Midway Review

It is often said that history is written by the victors; and World War II is a victory we’ve been telling for eight decades now, something that shows no sign of slowing down.

It makes me wonder if one day we may run out of war stories to tell, this facilitating the need for a new war, just to keep the Hollywood studios in business.

I joke, of course, but it’s no over exaggeration either, it seems like every event in the course of the six-year-long war has been shaken down by Hollywood for an easy buck. Some of them are great, but for every good war film, there are several imitators flying closely behind.

I think I may have a handle for spotting the give away signs now, but I am not delusional enough to think I’ve seen it all.

Anyway, this ramble is getting us nowhere fast, let’s get in with the review.


After the attack on Pearl Harbor leaves the Unites States reeling, intelligence teams and the heads of military re-group to think of a counter-attack. Meanwhile, over the Pacific, Japanese forces are planning their follow-up strike.


I must admit to a fair amount of trepidation going into this film. First there’s the subject matter; Pearl Harbor and its aftermath is an event that has been put onto film before, and with disastrous consequences, hardly surprising given the director of that particular film, it’s an event that is difficult to portray with any amount of even-handedness, even with the benefit of hindsight.

Secondly, I worried because of the director. Roland Emmerich is the man behind the camera here, someone who I don’t consider to be awful, but certainly doesn’t shy away from the ‘style-over-substance’ approach. He’s the man behind Independence Day, a film where aliens blow up the White House, in case my point needs proving.

To cut him some slack though, if ever there was to be a subject where big explosions were to fit right in, it’d be a war movie, something where explosions are slightly more necessary, but can nonetheless be overused regardless, again just look at the Pearl Harbor movie for proof.

I’ve often thought that the best war films are those that focus on the human struggle, as opposed to being about any particular stance. Of course the ethics have to be there and in World War II’s case they’re fairly cut-and-dry, especially on the European front. On the American-Japanese side however, things are a little muddier, and the line slightly narrower.

Yes, the Americans were definitely on the side of good in this war (doesn’t that make a change) but I feel like a lot of war films in the past have used this to present and enhance certain racist stereotypes.

I’m no war historian, but I’d say that the fine points in this film were fairly accurate and well done, the Japanese characters are not heavy stereotypes, but probably a fair representation of what the Imperial Japanese were like, we’re even given a little prologue that attempts to put the Japanese attack into perspective somewhat.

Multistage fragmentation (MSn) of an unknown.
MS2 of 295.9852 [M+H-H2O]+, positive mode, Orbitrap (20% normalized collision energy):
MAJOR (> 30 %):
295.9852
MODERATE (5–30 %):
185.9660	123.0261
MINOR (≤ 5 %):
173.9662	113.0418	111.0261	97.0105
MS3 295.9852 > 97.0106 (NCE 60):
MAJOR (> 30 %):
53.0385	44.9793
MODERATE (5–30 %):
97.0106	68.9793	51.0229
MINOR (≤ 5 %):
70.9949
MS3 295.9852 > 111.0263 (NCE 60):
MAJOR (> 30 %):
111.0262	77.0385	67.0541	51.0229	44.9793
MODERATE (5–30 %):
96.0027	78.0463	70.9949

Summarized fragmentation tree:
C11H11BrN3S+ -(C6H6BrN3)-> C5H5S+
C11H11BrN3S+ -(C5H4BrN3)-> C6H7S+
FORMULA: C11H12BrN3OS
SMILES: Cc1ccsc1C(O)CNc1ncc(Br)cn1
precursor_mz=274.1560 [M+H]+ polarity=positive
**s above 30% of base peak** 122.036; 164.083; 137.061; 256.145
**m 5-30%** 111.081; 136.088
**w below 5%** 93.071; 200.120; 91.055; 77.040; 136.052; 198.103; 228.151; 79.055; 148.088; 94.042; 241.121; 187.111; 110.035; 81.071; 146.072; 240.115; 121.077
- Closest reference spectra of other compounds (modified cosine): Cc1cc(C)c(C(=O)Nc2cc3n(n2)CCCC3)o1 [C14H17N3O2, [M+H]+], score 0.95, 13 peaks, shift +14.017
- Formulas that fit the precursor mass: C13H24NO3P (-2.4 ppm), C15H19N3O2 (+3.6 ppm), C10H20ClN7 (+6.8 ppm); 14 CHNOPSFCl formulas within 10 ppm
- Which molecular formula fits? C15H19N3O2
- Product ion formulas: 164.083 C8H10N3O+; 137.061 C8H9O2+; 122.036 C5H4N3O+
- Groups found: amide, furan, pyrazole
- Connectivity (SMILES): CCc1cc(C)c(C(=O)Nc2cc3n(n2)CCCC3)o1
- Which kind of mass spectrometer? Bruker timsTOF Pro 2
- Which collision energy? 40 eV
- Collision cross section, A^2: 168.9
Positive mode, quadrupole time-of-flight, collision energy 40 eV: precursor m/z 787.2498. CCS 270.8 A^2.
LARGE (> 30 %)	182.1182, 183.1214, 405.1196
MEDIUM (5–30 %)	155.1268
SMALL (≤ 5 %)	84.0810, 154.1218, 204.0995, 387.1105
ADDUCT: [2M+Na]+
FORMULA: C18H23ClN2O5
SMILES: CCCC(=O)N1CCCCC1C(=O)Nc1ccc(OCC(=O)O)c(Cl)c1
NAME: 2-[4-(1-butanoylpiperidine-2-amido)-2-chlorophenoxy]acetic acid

I’d say in terms of ethics, it hits just the right balance, of course all the Americans are portrayed as heroes giving the Japanese threat what for, but they’re also shown to have flaws, and pains, something that is very rarely shown in an American made war film.

I’d also say the action was well-handled too, in particular the portrayal of the Pearl Harbor attack is not so over-the-top that it ceases to be impactful, we get a genuine feeling of the loss of humanity in that event. There’s a few stories of the souls lost in the attack that really add to its effect.

The film isn’t so much ABOUT that attack though, it’s more about the aftermath and the following military operation, The Battle of Midway, and all the events in between.

The film comes into its own during the battle scenes, squeezing every last bit of tension from every dog-fight and bombing run, but as a consequence of this, the more talkative plot moments are in a rush to get to the next battle, and as a result some events seem rushed. It’s not a deal-breaker, but there is a jarring difference between the time taken to complete an intelligence mission, and one to complete a military one.

As a film, Midway may be over-stuffed, it has so many things it wants to show that it fasts-forwards through the parts it thinks we’ll find boring; so perhaps a more streamlined approach would have been prudent, maybe only show us the parts that you think we’ll find interesting?

I don’t want to be too down on the film though, as I do think there’s enough about it to recommend. It’s a bit unfocused, if anything, but in the moments when it is focused (usually the action sequences) then it does deliver.

It’s not a film that will be remembered for its outstanding acting or directing, but rather an account of a war event that is maybe less publicised. The acting and directing are fine, nothing special, maybe even good in parts, but ultimately not what we’ll remember.

I remain divided then, on my actual opinion of the film. I found it engaging in some parts, but bloated and over-bearing in others. It’s certainly not the worst portrayal of World War II, but it’s also not the best. Emmerich gets my respect for not demonising the Japanese as thoroughly as other films have, I think as a German he may be somewhat empathetic to the portrayal of former war villains.

In conclusion then, I’m afraid I have to wheel out the ever-vague ‘could be better, could be worse’ verdict. If you’re a fan of war films, I’m almost certain you’d have seen better, but it’s probably not going to upset many people either. I’d recommend seeing it once, but I doubt you’ll be rushing to buy it on Blu-Ray.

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